When it comes to the US economy, if you are not working for the US government in order to bail it out, then you are working against it. And it doesn't matter what country you live in, Canada, Australia, Britain, etc.

Don't worry though, your money's being well-spent. Our good and honest government leaders will make the necessary budget cuts to wasteful social programs as well as education and healthcare. I'm sure they will do the right thing and spend our money where it is needed most.

Quote:

http://rt.com/news/f-35-british-cost-billions-590/
The UK is set to fork out £15 billion, or $24 billion, for the American Joint Strike Fighter program, whose total costs are set to exceed £900 billion ($1.4 trillion) over the next 50 years, making it the most expensive military project in history.


Quote:

http://www.cbc.ca/news/canada/story/2012/04/05/pol-ferguson-...
the Department of National Defence estimated in June 2010 that buying and operating the planes for 20 years would cost around $25 billion. In March 2011, however, the department responded to a report on F-35 costs by the parliamentary budget officer by saying his estimates were wrong and the cost would be around $15 billion.


Kepp working hard people, your time and energy is making the world a better place.
<iframe sandbox width="560" height="315" src="http://www.youtube.com/embed/-FITzeEiIEQ" frameborder="0" allowfullscreen></iframe>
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[*] posted on 10-4-2012 at 17:13


Spanish crisis imminent

www.telegraph.co.uk/finance/comment/ambroseevans_pritchard/9...

www.cnbc.com/id/47008853

Once again the situation in europe is becoming dire.
Spain is now poised to be the next domino to fall / fail.
In the near term this will precipitate a true panic sell off.
It is anybody's guess how low this can go , so much
depends on contagion with counterparties.

Zorba still looming in the background
www.neurope.eu/article/warning-greece-ahead-elections-analys...
www.reallibertymedia.com/2012/04/greece-set-to-default-on-fo...

French election may destabilize eurozone
http://seekingalpha.com/article/411411-the-french-wildcard-f...

Chart looks discouraging
http://video.cnbc.com/gallery/?video=3000083614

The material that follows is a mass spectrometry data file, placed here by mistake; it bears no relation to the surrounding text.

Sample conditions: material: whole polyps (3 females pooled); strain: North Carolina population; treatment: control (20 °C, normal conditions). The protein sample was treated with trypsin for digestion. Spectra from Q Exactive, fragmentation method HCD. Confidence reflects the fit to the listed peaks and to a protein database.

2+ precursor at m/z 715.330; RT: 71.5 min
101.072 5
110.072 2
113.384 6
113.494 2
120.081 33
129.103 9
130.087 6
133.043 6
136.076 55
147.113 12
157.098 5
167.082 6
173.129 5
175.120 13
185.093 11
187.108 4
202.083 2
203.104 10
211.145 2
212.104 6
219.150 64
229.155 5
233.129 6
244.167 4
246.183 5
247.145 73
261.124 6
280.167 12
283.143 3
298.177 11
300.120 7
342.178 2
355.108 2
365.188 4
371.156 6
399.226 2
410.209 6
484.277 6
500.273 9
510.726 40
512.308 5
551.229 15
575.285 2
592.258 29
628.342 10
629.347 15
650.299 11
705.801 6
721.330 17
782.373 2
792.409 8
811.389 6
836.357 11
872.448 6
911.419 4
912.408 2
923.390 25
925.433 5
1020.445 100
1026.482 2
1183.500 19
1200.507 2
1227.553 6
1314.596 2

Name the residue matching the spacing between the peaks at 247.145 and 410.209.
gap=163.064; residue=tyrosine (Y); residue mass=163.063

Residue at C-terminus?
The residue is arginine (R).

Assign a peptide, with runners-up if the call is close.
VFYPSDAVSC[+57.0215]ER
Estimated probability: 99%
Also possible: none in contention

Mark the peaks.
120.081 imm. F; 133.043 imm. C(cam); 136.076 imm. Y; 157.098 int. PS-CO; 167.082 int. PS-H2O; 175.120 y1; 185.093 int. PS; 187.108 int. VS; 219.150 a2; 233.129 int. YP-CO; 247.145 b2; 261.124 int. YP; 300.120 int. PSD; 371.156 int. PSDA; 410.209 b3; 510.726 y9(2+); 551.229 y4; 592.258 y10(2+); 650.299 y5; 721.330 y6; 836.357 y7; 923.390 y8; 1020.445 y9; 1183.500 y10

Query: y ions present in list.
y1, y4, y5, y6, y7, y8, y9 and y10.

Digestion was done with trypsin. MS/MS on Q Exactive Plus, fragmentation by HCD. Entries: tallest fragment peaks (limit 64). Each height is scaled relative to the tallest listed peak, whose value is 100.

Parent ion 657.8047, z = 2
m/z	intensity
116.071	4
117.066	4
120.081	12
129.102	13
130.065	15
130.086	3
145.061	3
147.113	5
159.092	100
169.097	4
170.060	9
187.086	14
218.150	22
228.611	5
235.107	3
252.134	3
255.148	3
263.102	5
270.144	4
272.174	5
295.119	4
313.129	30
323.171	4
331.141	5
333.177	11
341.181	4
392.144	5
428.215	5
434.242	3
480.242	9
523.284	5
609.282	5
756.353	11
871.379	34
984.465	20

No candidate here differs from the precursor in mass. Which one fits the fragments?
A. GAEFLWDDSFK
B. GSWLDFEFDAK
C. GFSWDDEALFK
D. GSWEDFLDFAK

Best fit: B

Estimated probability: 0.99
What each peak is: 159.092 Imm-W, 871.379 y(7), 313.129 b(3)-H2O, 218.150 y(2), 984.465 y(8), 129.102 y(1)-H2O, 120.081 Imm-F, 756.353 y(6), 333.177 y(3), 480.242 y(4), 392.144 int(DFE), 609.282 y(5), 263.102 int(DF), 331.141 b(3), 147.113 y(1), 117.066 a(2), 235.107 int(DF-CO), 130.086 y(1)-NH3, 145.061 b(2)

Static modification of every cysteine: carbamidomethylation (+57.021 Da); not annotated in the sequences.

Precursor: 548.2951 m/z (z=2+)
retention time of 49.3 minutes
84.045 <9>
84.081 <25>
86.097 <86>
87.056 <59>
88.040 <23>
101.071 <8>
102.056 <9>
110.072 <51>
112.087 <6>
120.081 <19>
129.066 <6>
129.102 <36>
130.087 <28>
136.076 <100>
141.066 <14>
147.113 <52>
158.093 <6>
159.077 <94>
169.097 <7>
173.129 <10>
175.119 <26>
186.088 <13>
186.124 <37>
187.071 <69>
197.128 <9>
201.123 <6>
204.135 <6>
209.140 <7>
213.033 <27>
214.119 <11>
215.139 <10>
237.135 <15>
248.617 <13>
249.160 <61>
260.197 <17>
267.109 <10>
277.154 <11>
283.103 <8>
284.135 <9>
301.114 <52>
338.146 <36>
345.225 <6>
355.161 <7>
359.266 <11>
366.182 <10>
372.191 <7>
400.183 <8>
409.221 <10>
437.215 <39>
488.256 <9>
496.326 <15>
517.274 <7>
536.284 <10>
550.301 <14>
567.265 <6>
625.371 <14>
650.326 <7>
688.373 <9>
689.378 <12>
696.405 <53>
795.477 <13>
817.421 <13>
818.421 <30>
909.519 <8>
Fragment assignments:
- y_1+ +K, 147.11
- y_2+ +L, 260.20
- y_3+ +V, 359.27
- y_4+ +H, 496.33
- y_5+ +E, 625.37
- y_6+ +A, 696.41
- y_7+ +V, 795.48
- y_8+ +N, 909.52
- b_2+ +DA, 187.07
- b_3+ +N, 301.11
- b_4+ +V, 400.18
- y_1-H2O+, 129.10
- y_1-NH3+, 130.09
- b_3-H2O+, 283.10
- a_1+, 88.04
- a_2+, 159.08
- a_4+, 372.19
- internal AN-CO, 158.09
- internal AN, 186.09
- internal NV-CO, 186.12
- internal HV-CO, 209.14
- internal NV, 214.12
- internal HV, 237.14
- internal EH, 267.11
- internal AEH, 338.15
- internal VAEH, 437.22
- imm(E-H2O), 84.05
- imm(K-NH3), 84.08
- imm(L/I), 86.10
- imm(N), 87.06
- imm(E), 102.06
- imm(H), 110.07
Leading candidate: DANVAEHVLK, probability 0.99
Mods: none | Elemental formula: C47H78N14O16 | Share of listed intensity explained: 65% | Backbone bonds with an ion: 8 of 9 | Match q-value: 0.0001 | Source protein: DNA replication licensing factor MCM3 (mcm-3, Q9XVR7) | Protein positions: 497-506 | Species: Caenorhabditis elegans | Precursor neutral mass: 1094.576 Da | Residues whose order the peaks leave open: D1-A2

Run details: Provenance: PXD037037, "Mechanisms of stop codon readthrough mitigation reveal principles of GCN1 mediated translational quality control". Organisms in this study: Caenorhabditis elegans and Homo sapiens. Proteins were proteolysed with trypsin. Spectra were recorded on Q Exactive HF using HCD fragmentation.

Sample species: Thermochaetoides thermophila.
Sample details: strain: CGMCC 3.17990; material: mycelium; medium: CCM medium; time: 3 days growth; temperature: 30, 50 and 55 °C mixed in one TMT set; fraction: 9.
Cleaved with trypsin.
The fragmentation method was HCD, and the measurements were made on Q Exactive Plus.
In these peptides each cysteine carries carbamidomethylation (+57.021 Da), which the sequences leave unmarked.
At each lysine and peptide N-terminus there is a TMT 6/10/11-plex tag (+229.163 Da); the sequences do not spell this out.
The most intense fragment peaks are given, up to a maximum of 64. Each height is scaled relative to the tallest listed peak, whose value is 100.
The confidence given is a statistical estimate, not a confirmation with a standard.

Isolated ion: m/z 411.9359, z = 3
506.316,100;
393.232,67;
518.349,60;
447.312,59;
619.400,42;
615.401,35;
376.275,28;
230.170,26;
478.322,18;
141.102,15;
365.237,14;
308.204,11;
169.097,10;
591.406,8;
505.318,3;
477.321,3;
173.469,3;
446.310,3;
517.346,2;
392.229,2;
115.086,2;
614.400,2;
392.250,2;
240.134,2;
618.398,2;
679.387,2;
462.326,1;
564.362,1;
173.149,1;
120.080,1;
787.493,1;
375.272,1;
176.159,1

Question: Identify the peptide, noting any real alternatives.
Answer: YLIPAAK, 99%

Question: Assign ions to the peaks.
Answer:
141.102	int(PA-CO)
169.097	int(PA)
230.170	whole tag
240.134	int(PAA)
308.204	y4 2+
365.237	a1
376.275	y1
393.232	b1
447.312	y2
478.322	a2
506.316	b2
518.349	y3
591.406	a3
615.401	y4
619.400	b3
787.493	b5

www.cnbc.com/id/47005341

Near term it appears there will be a market drop but perhaps not
as abrubt as the October 3 , 2011. This will be followed later on
with an even greater fall. 2012 looks to be a replay of 2011.
See this paper on double dip crashes _ [file]18377[/file]
_______________________________


If you want to take a gamble on hitting a big payoff I suggest buying a 'Call' option
on ISHARES TRUST BARCLAYS 20 YEAR TREASURY BOND FUND ( Stock ticker TLT )
for July expiration at the strike price of $127. The price is now around 75 cents.
100 share contracts therefore sell for $ 75 plus transaction fees.
The current TLT Fund share trades at just under $ 117, when this rises to the $ 127
strike price , you will realize around 5 times return on your bet , possibly 10 times
as the price rises into the 130's. Treasury bonds move opposite to stocks.
click Jul 12
www.nasdaq.com/aspxcontent/options2.aspx?symbol=TLT&sele...
www.marketwatch.com/investing/fund/TLT/option/TLTG2112312700...
* Just so you know how volatile this can be * note that the price on
Tuesday 10 , jumped up 22 cents (43 %) from Monday 9, now Wednesday 11, it is
back down to Monday's price again. Had you bought in yesterday you would be down
~ 1/3 of your initial capital.

I am down 80 % since January on June Calls. I could have sold out and doubled
my money just 2 days after I bought. A recommended practice by some players is
to sell half then , so that at worst you just break even.

WARNING !
Do not wager money you cannot afford to lose entirely.
The loss on 100 contracts to me may not be the same
to you. There is no guarantee a market crash will happen
before expiration. TLT share price dropped from a trading
range of around $120 in late November to early January
down to $110 on March 19.

.

[Edited on 11-4-2012 by franklyn]

Attachment: crash.pdf (352kB)